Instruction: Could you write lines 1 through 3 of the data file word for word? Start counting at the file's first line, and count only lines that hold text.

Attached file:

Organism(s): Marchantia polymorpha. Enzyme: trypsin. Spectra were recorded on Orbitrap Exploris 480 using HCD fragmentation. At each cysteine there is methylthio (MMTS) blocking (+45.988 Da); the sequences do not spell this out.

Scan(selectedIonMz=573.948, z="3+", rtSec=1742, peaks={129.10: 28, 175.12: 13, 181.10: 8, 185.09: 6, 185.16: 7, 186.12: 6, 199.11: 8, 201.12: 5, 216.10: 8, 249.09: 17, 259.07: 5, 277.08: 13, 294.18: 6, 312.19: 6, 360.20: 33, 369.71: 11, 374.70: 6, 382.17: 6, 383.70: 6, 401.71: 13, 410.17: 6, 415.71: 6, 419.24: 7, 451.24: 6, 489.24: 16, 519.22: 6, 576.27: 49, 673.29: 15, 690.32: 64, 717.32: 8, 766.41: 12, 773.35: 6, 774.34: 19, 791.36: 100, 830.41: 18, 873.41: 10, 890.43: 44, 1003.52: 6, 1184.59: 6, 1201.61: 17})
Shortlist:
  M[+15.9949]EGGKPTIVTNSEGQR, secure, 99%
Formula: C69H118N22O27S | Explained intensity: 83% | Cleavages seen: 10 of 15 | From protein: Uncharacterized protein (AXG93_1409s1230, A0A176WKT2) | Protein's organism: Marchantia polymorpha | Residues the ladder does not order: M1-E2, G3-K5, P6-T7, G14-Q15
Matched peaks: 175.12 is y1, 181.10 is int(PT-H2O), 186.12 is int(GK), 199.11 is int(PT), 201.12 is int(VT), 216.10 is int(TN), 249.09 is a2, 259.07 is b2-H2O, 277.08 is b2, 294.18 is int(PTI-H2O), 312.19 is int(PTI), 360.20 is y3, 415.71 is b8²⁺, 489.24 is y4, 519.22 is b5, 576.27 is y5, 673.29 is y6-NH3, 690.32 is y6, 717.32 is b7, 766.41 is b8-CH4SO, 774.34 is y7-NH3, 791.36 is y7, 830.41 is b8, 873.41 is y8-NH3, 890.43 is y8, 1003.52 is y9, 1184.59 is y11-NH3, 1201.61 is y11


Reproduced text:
Organism(s): Marchantia polymorpha. Enzyme: trypsin. Spectra were recorded on Orbitrap Exploris 480 using HCD fragmentation. At each cysteine there is methylthio (MMTS) blocking (+45.988 Da); the sequences do not spell this out.

Scan(selectedIonMz=573.948, z="3+", rtSec=1742, peaks={129.10: 28, 175.12: 13, 181.10: 8, 185.09: 6, 185.16: 7, 186.12: 6, 199.11: 8, 201.12: 5, 216.10: 8, 249.09: 17, 259.07: 5, 277.08: 13, 294.18: 6, 312.19: 6, 360.20: 33, 369.71: 11, 374.70: 6, 382.17: 6, 383.70: 6, 401.71: 13, 410.17: 6, 415.71: 6, 419.24: 7, 451.24: 6, 489.24: 16, 519.22: 6, 576.27: 49, 673.29: 15, 690.32: 64, 717.32: 8, 766.41: 12, 773.35: 6, 774.34: 19, 791.36: 100, 830.41: 18, 873.41: 10, 890.43: 44, 1003.52: 6, 1184.59: 6, 1201.61: 17})
Shortlist: